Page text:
On Tuesday Via Meadia reported that the Coursera program for online education has just expanded its offerings. Along with programs like MIT’s EdX and Stanford’s Udacity, Coursera offers lectures from professors presented in video format, supplemented by online coursework and reading materials. Other institutions are looking to offer hybrid coursework, in which online classes are supplemented by semi-regular meetings with professors or tutors of some sort, to minimize the time required of professional staff while retaining the advantage of face time with an instructor.
Yet for all the fanfare, many people, particularly professors and students, are not yet convinced. Can a set of online videos and computer programs really be as effective as actual professors? According to a new and purportedly rigorous study comparing test results of students taking the same course online and in person, the answer may be yes. The Wall Street Journal reports:
In a carefully crafted, foundation-funded experiment that has received less attention than it deserves, Ithaka S+R, a higher-education think tank, enticed 605 undergraduates at six public-university campuses in New York and Maryland to agree to be assigned randomly to one of two courses. Half took a conventional introductory statistics course that met three hours a week. The other half took a computer-assisted course that met once a week and relied on an interactive, online statistics course developed by Carnegie Mellon University’s Online Learning Initiative.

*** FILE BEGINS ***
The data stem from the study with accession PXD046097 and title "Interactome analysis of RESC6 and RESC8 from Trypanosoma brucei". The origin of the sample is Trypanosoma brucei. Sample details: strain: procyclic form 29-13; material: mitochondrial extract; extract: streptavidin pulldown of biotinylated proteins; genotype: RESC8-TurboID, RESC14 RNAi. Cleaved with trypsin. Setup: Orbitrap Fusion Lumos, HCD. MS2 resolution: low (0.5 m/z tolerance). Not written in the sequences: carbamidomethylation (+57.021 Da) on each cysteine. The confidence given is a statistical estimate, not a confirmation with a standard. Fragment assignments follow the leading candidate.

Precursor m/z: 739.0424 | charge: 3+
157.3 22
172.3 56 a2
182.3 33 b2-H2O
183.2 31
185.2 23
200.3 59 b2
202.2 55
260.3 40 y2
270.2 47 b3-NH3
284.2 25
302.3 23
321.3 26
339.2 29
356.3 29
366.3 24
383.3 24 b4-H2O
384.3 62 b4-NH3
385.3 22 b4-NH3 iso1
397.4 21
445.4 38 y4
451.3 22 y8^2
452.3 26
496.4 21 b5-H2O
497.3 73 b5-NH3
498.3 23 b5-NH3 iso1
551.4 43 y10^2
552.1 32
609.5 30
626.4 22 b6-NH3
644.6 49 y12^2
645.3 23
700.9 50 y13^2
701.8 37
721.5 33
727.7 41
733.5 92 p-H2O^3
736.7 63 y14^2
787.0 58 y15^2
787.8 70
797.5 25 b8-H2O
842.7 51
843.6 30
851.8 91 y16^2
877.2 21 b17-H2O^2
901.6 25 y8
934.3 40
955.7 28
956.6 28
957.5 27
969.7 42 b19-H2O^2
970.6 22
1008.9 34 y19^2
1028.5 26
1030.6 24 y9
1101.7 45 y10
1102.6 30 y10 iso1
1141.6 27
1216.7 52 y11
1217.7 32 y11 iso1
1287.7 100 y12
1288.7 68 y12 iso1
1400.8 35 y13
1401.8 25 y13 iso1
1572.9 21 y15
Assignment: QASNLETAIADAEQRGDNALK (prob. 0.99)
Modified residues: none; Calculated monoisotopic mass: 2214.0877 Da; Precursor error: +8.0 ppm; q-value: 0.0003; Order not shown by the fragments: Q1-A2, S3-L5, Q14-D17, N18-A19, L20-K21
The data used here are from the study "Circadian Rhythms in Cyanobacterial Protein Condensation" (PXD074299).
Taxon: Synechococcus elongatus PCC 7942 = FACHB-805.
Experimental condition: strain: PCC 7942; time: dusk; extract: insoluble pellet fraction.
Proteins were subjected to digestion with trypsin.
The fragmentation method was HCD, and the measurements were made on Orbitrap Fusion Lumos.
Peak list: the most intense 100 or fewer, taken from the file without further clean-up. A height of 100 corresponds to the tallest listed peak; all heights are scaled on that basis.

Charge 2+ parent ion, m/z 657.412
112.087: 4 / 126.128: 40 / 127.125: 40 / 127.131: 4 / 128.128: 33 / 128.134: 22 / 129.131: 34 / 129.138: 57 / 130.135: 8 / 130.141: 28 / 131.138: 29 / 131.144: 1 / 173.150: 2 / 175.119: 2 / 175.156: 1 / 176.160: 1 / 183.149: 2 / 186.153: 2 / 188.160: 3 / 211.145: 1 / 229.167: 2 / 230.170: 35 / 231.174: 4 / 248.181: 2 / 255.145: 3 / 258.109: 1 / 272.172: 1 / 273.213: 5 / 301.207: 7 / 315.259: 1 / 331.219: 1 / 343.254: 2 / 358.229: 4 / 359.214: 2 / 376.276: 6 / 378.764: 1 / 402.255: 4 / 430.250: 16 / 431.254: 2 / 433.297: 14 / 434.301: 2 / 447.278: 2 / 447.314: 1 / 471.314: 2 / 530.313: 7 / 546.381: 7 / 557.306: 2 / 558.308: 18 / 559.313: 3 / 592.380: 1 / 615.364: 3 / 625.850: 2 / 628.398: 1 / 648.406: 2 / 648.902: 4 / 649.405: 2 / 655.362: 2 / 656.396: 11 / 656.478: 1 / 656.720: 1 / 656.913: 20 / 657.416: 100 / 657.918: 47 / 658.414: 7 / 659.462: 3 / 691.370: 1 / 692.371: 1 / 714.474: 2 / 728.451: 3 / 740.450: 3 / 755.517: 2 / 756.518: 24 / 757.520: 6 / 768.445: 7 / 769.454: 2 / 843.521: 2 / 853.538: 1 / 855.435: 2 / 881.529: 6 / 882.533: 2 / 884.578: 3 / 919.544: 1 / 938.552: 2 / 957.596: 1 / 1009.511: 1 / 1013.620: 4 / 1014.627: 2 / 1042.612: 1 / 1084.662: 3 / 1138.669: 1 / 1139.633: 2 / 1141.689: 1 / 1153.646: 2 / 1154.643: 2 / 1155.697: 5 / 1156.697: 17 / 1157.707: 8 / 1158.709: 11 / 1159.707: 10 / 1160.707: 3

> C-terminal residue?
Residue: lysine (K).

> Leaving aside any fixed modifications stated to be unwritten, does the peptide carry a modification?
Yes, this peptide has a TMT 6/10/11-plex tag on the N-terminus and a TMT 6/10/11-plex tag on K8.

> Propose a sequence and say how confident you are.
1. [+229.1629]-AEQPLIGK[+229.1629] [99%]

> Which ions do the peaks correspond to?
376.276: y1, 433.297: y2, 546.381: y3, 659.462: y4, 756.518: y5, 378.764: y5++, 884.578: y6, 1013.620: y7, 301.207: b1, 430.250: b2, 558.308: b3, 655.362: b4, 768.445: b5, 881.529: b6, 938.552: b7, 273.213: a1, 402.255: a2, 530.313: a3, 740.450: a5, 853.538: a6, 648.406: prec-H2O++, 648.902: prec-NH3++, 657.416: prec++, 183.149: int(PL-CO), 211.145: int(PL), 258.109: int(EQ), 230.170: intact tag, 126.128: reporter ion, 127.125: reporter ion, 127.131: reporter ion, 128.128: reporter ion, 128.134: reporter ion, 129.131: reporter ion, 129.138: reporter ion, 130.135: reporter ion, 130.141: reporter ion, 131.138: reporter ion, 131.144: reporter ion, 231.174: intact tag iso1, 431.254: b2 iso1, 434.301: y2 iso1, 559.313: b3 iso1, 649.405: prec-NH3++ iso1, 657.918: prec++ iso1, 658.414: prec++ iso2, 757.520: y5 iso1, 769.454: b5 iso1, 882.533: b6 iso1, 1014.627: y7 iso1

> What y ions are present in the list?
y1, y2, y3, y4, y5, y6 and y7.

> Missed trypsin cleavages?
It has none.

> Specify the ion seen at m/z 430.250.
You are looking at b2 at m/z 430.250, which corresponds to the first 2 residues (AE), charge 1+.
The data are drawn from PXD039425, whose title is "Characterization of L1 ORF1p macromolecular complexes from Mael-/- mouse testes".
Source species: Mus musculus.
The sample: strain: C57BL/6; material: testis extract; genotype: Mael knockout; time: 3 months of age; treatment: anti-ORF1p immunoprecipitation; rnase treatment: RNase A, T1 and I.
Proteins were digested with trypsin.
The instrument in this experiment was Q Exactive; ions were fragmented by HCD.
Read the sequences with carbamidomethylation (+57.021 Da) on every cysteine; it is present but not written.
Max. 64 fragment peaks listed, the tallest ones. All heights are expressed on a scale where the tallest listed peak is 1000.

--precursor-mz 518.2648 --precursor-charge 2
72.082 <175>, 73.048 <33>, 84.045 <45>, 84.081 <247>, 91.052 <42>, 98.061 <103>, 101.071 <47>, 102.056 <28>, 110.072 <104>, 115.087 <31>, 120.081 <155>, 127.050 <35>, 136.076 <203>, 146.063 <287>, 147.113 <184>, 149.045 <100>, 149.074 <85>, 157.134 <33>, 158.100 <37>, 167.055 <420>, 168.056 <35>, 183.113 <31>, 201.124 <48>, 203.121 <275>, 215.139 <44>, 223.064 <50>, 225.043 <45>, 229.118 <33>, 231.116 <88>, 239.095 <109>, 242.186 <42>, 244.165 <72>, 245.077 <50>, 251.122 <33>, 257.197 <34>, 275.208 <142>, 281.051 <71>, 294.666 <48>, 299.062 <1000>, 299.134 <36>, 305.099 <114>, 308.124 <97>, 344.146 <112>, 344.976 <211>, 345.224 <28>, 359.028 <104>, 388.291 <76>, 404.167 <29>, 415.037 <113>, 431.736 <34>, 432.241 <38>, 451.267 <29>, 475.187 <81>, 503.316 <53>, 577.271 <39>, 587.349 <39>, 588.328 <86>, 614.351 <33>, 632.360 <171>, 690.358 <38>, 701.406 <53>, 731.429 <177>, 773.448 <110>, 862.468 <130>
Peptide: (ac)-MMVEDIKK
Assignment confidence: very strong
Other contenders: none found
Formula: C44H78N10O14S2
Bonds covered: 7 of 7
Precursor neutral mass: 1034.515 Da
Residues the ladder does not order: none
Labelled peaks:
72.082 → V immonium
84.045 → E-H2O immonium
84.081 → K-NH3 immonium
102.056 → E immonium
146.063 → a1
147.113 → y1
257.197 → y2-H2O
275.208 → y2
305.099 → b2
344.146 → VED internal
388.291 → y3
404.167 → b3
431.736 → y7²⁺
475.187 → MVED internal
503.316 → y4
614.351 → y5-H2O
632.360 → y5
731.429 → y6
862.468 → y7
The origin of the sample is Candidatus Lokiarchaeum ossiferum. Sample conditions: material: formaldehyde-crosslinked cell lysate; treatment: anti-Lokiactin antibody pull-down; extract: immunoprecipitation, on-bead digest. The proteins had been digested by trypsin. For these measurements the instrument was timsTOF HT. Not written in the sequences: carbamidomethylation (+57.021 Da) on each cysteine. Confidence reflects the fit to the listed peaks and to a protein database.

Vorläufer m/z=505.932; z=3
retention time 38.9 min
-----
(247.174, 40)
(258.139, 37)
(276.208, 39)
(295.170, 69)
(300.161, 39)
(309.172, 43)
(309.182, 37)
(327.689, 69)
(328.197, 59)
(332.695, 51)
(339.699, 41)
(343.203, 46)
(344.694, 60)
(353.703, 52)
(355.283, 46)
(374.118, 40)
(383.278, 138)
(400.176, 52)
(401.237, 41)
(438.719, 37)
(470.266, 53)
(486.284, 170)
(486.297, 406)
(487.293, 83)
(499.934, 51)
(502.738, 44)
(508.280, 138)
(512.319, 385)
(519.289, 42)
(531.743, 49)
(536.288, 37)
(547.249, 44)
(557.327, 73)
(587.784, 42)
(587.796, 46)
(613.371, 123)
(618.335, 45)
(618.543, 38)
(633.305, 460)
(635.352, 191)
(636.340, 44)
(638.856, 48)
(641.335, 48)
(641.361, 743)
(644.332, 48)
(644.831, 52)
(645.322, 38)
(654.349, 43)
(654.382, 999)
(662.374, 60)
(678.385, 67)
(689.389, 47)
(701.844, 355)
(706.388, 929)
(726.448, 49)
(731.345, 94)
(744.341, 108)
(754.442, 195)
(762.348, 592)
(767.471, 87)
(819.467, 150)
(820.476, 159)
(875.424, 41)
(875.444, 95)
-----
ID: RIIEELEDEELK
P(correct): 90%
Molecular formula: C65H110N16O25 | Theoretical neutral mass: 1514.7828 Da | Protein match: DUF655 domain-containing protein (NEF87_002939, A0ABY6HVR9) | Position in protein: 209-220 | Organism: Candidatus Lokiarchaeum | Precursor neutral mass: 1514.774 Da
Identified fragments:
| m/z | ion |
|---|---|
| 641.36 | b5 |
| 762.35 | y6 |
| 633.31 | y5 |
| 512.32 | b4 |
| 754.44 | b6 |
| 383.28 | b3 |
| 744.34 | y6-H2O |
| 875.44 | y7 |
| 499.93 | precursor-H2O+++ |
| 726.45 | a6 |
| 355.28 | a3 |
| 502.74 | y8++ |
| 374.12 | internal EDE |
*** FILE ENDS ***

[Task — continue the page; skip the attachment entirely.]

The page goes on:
To compare outcomes, researchers had students take a standardized statistics test and a final exam that had some of the same questions.
The statistically sound result: Students in the online course did just as well as those who took the conventional course. No better, no worse.
These results are heartening. The more such studies proliferate, the more likely universities are to experiment with new programs.
This also serves as a reminder that even though the American university system sometimes seems full of obstructionists and slow to move, it’s actually moving much faster than most of its rivals overseas. What’s more, these changes tend to accelerate once they get under way.
If this happens with online learning, the United States will end up with a reformed and much more efficient higher-ed system while overseas university systems are still arguing over whether it’s a good idea to try. This is looking like a textbook case of how the United States reinvents itself faster than its competitors in response to technological and social changes.